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Fr Antony Francis Maximilian Conlon Obituary

After spending his childhood in the Republic of Ireland and attending St Enda’s College in Dublin, he came to Liverpool then London as a teenager, and soon became associated with Westminster Cathedral. Here he was a server in the pontificate of Cardinal Heenan and during this time his vocation to the priesthood developed. He was educated at the Royal English College in Valladolid and the Venerable English College, Rome, and held a Licence in Church History from the Pontifical Gregorian University in Rome. Later in life his PhD was undertaken at Heythrop College entitled, ‘What Ceremony Else’. It formed an important contribution to studies on the English Marian Restoration.

His ordination to the priesthood was on the feast of St Philip Neri, 26th May, 1979 at the hands of Cardinal Basil Hume. He served during the 80s in a number of parishes: St Mary’s Cadogan Street, Our Lady of the Rosary Marylebone, and Our Lady of Hal. He then spent the 90s as parish priest at St Joseph’s Bunhill Row where he stayed until 2001. These years were spent in restoration of the parish and culminated in the centenary celebrations with a magnificent Mass celebrated by Cardinal Cormac Murphy-O’Connor.

In 2001 Fr Antony came out of parish ministry and to serve as Chaplain to The Oratory Schools Association in South Oxfordshire. The School was founded by St John Henry Newman and the association comprised The Oratory School and The Oratory Preparatory School. His first school mass was a requiem as, no sooner as he arrived, did the terrible events of 9/11 occur. The succeeding 13 years proved to be a very happy marriage as he threw himself into school life with great gusto. He supported every aspect of school life, whether on the rugby touchline, the music concerts and events, or plays, he was an ever-present assuring presence for pupils, parents, governors, and staff. In his early days he even coached the gentlemen’s XI soccer team known as ‘Father’s angels’. His tenure as Chaplain witnessed spectacular one-off events such as the School’s 150th anniversary Mass in 2009 and Newman’s  Beatification in 2010, in addition to the annual fixed events such as the Lourdes pilgrimages, the Prep School’s trip to Rome, Confirmation Mass, Advent Carol Service, and Corpus Christi procession. Above all it was the daily round of masses, prayers, teaching, and counselling for which he will be especially remembered by a generation of young people. In a role which made so many demands on his time from early morning to late night it is astonishing that he also found time to write his doctoral thesis.

The number of requests for baptism and reception into the Full Communion of the Catholic Church by pupils, staff, and parents in his time was a true reflection of the kind of ministry St Philip Neri envisaged, not so the hard-sell but more by a subtle approach of making the Catholic faith attractive. It is fitting that the school still benefits from the many improvements Fr Antony made in his time to the religious fabric, chief of which include the restoration of the old Chapel as St Joseph’s Chapel, the rebuilding of the outdoor shrine altar, and the building of a new High Altar in the larger of the chapels.

After The Oratory Fr Antony did not move far. With the permission of Cardinal Vincent Nichols, he was able to take up an invitation from Archbishop Bernard Longley, the Archbishop of Birmingham, to stay in the same parish as priest at Goring-on-Thames and Woodcote. It was immediately apparent that he was a man full of energy who wished to build up the life of the church both materially and spiritually.  What was also clear was that his life was centred on Christ. Mass was offered with meticulous care and the practical consequences of this devotion inspired his assiduous attention to the needs of the sick, the needy, and the dying in a parish comprising sixteen villages. He attracted children and young people into the life of the Church; a number of those who had left the area returned to him when in need of counsel. His final project which he started but did not live to see completed is the building of a new parish room. This will be a fitting memorial to his work in the parish.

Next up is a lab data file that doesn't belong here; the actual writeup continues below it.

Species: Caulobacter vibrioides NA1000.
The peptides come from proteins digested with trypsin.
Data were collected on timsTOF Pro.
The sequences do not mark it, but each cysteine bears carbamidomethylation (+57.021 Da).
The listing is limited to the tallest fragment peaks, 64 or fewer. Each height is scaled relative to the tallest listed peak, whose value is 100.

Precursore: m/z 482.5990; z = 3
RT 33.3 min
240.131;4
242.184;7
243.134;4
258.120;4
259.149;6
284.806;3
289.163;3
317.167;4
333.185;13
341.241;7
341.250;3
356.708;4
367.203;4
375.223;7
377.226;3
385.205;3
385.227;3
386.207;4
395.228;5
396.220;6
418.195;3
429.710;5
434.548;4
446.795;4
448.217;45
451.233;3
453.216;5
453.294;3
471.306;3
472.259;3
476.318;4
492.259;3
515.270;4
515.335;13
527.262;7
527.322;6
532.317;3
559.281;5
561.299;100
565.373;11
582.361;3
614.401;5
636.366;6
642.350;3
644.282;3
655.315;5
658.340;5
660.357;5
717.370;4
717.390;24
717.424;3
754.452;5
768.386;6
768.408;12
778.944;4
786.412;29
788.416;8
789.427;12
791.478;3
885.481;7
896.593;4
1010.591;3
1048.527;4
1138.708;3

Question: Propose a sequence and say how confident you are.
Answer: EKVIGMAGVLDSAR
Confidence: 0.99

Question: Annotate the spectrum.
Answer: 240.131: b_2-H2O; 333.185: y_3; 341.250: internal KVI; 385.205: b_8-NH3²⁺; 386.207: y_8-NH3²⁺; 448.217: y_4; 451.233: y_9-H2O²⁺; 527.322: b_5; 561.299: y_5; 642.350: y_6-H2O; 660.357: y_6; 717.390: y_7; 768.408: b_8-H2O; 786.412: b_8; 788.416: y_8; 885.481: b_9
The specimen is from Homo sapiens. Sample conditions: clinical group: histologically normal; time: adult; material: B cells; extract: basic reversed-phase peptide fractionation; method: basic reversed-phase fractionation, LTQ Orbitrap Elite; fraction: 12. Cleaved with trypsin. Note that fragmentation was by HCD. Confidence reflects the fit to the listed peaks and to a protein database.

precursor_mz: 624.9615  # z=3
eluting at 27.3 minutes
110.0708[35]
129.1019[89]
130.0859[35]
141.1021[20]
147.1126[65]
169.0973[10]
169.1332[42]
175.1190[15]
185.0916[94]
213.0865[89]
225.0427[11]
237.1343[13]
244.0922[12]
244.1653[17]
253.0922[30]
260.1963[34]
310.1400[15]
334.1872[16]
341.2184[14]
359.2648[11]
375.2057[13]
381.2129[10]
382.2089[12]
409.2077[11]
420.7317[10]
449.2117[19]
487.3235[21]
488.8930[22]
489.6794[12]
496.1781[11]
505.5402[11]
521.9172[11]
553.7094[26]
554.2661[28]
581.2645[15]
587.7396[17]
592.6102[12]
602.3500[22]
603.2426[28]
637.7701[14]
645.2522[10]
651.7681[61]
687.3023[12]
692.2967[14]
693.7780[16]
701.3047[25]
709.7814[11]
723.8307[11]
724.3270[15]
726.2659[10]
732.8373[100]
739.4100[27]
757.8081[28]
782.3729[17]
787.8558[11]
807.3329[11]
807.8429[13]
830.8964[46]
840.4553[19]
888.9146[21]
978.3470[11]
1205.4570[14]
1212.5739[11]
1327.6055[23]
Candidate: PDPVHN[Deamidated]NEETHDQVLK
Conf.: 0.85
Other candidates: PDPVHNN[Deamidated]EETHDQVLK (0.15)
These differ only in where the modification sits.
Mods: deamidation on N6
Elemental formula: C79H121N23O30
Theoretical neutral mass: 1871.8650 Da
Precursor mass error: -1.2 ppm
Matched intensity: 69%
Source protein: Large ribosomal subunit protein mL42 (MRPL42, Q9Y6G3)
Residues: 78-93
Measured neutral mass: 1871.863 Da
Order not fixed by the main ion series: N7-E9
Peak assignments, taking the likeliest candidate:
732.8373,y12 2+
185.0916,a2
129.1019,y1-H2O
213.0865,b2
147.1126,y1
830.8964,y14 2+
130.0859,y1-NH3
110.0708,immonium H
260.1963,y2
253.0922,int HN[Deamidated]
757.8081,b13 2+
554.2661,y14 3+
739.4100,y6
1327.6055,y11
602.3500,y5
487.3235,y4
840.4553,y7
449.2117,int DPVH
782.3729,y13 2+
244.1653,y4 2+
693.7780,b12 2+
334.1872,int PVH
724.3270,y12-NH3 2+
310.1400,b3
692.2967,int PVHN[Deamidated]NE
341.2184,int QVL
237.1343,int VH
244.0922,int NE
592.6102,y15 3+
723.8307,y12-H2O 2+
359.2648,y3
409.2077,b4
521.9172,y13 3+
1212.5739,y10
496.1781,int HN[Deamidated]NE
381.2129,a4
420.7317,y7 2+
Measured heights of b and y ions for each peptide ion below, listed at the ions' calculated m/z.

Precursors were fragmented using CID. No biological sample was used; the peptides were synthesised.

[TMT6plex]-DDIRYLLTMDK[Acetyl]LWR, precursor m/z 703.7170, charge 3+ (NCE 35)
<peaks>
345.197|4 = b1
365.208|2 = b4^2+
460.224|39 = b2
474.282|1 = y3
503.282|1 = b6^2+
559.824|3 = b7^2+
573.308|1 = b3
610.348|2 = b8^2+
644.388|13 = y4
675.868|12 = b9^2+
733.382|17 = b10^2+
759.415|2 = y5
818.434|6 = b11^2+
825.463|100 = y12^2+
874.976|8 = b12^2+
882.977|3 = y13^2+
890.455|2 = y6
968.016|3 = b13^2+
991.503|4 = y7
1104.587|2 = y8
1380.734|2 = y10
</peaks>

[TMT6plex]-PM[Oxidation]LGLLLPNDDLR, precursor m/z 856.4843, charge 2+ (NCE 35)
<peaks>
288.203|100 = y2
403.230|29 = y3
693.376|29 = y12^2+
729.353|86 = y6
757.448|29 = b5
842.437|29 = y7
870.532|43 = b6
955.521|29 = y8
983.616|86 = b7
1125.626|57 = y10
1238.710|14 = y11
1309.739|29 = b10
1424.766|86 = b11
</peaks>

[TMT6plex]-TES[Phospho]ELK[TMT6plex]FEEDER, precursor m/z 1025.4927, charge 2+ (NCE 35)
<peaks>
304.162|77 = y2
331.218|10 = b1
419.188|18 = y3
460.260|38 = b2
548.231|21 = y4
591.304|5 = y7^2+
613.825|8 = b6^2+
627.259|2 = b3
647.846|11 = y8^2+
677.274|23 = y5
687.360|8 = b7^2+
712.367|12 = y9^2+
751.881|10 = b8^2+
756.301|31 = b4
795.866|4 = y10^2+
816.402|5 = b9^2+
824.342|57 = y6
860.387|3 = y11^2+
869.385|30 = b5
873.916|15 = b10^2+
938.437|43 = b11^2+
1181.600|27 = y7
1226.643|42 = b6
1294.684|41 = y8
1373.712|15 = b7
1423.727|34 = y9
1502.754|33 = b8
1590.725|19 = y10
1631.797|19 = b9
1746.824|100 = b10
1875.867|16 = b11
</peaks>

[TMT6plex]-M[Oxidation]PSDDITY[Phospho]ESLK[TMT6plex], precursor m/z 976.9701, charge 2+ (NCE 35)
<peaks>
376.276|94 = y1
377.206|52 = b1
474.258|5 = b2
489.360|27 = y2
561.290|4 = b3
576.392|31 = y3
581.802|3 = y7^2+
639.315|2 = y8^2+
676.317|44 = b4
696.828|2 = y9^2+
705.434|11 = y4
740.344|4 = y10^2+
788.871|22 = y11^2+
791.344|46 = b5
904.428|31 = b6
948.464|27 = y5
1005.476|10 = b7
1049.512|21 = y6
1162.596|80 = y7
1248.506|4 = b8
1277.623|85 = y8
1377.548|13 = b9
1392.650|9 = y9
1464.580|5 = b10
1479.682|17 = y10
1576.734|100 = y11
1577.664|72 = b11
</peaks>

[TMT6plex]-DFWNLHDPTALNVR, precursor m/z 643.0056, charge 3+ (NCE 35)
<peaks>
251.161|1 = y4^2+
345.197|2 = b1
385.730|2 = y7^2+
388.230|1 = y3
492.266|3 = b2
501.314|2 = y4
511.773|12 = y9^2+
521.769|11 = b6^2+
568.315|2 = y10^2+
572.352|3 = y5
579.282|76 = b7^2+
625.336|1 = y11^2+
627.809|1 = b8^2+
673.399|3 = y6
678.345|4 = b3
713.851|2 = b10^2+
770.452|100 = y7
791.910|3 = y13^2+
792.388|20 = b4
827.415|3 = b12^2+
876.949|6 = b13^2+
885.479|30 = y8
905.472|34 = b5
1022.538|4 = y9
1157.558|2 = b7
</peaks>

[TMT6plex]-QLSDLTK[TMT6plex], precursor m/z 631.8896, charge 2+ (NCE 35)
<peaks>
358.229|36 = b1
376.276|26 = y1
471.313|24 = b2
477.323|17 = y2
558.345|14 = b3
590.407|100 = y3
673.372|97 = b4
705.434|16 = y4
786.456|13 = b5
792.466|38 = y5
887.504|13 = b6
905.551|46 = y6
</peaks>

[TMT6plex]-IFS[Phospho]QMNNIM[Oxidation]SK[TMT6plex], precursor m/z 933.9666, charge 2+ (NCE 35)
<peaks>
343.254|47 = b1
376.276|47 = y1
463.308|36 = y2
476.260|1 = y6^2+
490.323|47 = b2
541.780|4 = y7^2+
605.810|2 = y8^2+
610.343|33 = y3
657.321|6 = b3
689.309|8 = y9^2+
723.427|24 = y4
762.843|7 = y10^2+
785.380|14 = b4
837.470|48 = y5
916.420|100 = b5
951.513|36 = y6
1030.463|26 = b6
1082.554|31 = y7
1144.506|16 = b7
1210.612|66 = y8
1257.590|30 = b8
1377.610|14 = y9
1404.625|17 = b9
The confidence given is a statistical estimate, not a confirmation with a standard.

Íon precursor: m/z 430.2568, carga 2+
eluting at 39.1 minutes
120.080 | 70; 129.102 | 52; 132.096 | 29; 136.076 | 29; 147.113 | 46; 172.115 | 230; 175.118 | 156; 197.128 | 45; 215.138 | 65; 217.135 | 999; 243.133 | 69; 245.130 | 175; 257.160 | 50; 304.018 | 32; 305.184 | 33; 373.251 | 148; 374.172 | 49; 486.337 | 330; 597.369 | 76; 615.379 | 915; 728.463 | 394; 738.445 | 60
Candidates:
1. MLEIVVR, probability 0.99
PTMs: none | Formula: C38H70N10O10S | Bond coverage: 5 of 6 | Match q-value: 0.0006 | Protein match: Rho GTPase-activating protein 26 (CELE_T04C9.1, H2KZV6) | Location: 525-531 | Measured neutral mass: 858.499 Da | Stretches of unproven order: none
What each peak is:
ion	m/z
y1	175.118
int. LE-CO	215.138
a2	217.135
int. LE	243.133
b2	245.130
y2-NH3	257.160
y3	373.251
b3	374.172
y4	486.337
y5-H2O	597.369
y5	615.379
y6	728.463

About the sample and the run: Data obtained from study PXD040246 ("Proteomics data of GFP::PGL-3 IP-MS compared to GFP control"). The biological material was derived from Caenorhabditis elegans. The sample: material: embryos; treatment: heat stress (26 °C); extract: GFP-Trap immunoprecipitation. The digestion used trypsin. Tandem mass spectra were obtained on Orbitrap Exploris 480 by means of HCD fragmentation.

The unbroken thread which defined his entire adult life was his association with the Sovereign Military Order of Malta. He joined as a Donat of Devotion at the instigation of Lord Furness (a great benefactor of the Cathedral and Diocese of Westminster) in 1971. Following his Ordination he became Chaplain in the Order in 1980 and was appointed Chaplain of the Grand Priory of England at its restoration in 1993, thus the first Chaplain since the Reformation. This position he held until his death 27 years later. He was appointed Grand Cross in 2015. He devoted much time to organising the chaplaincy for the Order’s Lourdes pilgrimages, and also was regularly involved in leading devotions for the Order. This work continued even in the latter stages of his illness from cancer: the three meditations he prepared for the recent Triduum were hailed as ‘magisterial’.

He will be remembered for the way in which he managed, almost uniquely, to remain part of the Church mainstream while simultaneously flying the flag for the Extraordinary Form of the Mass. This led to him being in high demand by the Latin Mass Society and others as one of the few people willing and competent to celebrate this Form. His joy at the promulgation of Pope Benedict XVI’s Motu Proprio ‘Summorum Pontificum’ cannot be overstated.

Fr Antony will be especially remembered for his great industry, unflagging work ethic, devotion to word and sacrament, and his zest for life. He was like a freshly opened bottle of champagne, full of life and vitality, bubbling over with love and appreciation for others, and sacrificial in his desire to serve those among whom he lived.
 

Fr David Elliott